Copyright, Infringement and Stupidity

To start off in my routine sort of way: while sitting in an Airbus A319 on the way to Vienna (yes folks, it’s another airplane post, typed on my iPhone and not an Android), I had remembered I had to start my ICT assignment. I have already finished the first part of it, as you can see in the previous post, but this next part is extremely time consuming and you will probably not see anything else on this blog but posts on copyright over these next 3 weeks. I would have liked to post about something else alongside copyright, but with 2 1200 word essays to type up, my fingers would never cope! I will however guarantee you that the next series of posts will be highly interesting, useful and educational. So let’s get started.
There are several ways to protect your ideas nowadays: Copyright, that ® logo (no idea what it means), trademark and patents. These each protect different things (copyright is protecting media and text, patents protect ideas and products and a trademark protects a logo, I think). You might want to look up the proper definition! So, what is their significance? If you make a song, you do not want people going around and claiming the song is theirs, right? If you have an idea that will change the industry, you will defiantly not want a rival copying it. This is what these laws aim to do.
There are 2 topics I want to talk about. Let’s start with the Internet Vs. Copyright. Now, You have probably seen all those parodies, like Obama ninja swatting a fly or other similar things. They all use copyrighted material. The copyright owners will either let it be OR, and this is what annoys me, force the creator to pay a cut of the income, of which there is none, or remove the content. I mean, they are not hurting anyone. I understand the point of view from the copyright owner (I was even in that position once with my old online radio station website. An acquaintance of mine copied text word for word onto their website), they do not want people copying their work, but if its online, then it becomes an OPEN media where the public can mix up, change and showcase their modified version of your work. It’s like taking inspiration. Is that not what the internet is? I would not have minded if the acquaintance had quoted where the text came from. The point I am trying to make here (granted, in a very disorganised fashion) is that copyright laws have to change with the Internet. When does it cease to be copying and start to be creative? I think that as long as you quote where the original content is from or who it is by, then it should be ok.
The stupidity bit comes in here. Let’s take a song, which has been uploaded to the artists official YouTube page. If I take the song, quote who it is by, and change the visuals a bit ( like the video where a Jesus character gets hit by a bus while singing “I will survive”) and upload it onto my own YouTube channel. If the artist or the record label demands I take it down due to the fact that I am making it free to listen to on the internet, (this has never happened to me by the way) I will call that stupidity. The original was available for free on YouTube already! I just took the song and made another outlet for it. A funnier outlet. As long as I do not call it the original version, there should be no problem.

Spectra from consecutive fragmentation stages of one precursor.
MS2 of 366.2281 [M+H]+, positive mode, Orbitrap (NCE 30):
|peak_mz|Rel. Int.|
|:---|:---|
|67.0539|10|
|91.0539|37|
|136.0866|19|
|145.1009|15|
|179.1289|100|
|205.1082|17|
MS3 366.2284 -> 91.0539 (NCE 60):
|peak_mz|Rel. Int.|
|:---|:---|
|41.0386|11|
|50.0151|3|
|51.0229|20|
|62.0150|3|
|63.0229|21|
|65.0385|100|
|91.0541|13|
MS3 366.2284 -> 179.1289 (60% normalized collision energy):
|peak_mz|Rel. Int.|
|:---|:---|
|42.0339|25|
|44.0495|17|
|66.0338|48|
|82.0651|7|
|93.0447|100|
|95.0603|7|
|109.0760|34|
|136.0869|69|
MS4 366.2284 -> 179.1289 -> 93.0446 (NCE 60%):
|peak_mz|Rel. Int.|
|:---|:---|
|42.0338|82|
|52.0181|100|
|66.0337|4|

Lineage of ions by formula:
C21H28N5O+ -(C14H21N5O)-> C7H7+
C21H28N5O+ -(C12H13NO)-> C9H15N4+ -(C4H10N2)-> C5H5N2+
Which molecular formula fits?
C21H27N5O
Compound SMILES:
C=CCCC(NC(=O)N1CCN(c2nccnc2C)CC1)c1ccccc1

Now, moving on from that badly written rant, let’s explore the 2nd topic: patents.
You have by now heard about the patent rows that are going on now. If not, here is an extremely quick synopsis:
Nokia and Cisco are suing Apple, Sharp, Samsung, LG, Toshiba and Hitachi; Apple and Qualcom are suing Nokia; Sony is suing George Holtz (more on that later); i4i is suing Microsoft; Apple will sue Amazon and HTC; RIM is suing Sharp and Motorola; Kodak is suing Sharp, Sony, Samsung and Lg.
And these are just disputes about mobile technologies!
Got it? Good. All these rows are pointless and Money wasters, when they could be investing it into making better products. The only reason why they do it is, not because they feel that the company is infringing the patent, they just want more money. If a company does infringe a patent, then the patent owner gets a cut of every product with that patented technology sold. So, for example, Nokia wants a cut of apple’s iPhone Market. I think this is a disgrace. I won’t rant on about my opinion, as it is pretty self explanatory and I still have more to write.
The final thing I want to talk about (topic 1.5) is Sony’s lawsuit with George Holz. This is not really copyright or patent infringement as such, but there are some elements to it which relate to it. I have already mentioned this topic in a previous post of mine, but let me repeat. George Holz is being sued by Sony for hacking his PS3 (considered the un-hackable console) to allow users to install their own software on the device and play home made games, by retrieving the master key for the console. The issue that Sony has with this, officially, is that this allows users to play pirated games, but I think that’s not the issue. They are power hungry, like Apple, but in a bad way. Apple at least allow The devices to be jailbroken.
My opinion is that if you own the console, you have the right to do whatever you want with the device. I spent my own money on it, I do not want to be told by sony or Apple what not to do with MY device. They can lock them down as much as they want in the factory but once it’s out in the hands of the public, they cannot do anything about it.
We are still awaiting the result of the lawsuit, but i will keep you updated about all things to do with copyright and patent infringement. 2011 will be an exiting year for the Internet Vs. copyright topic. Just wait and see. Just wait and see…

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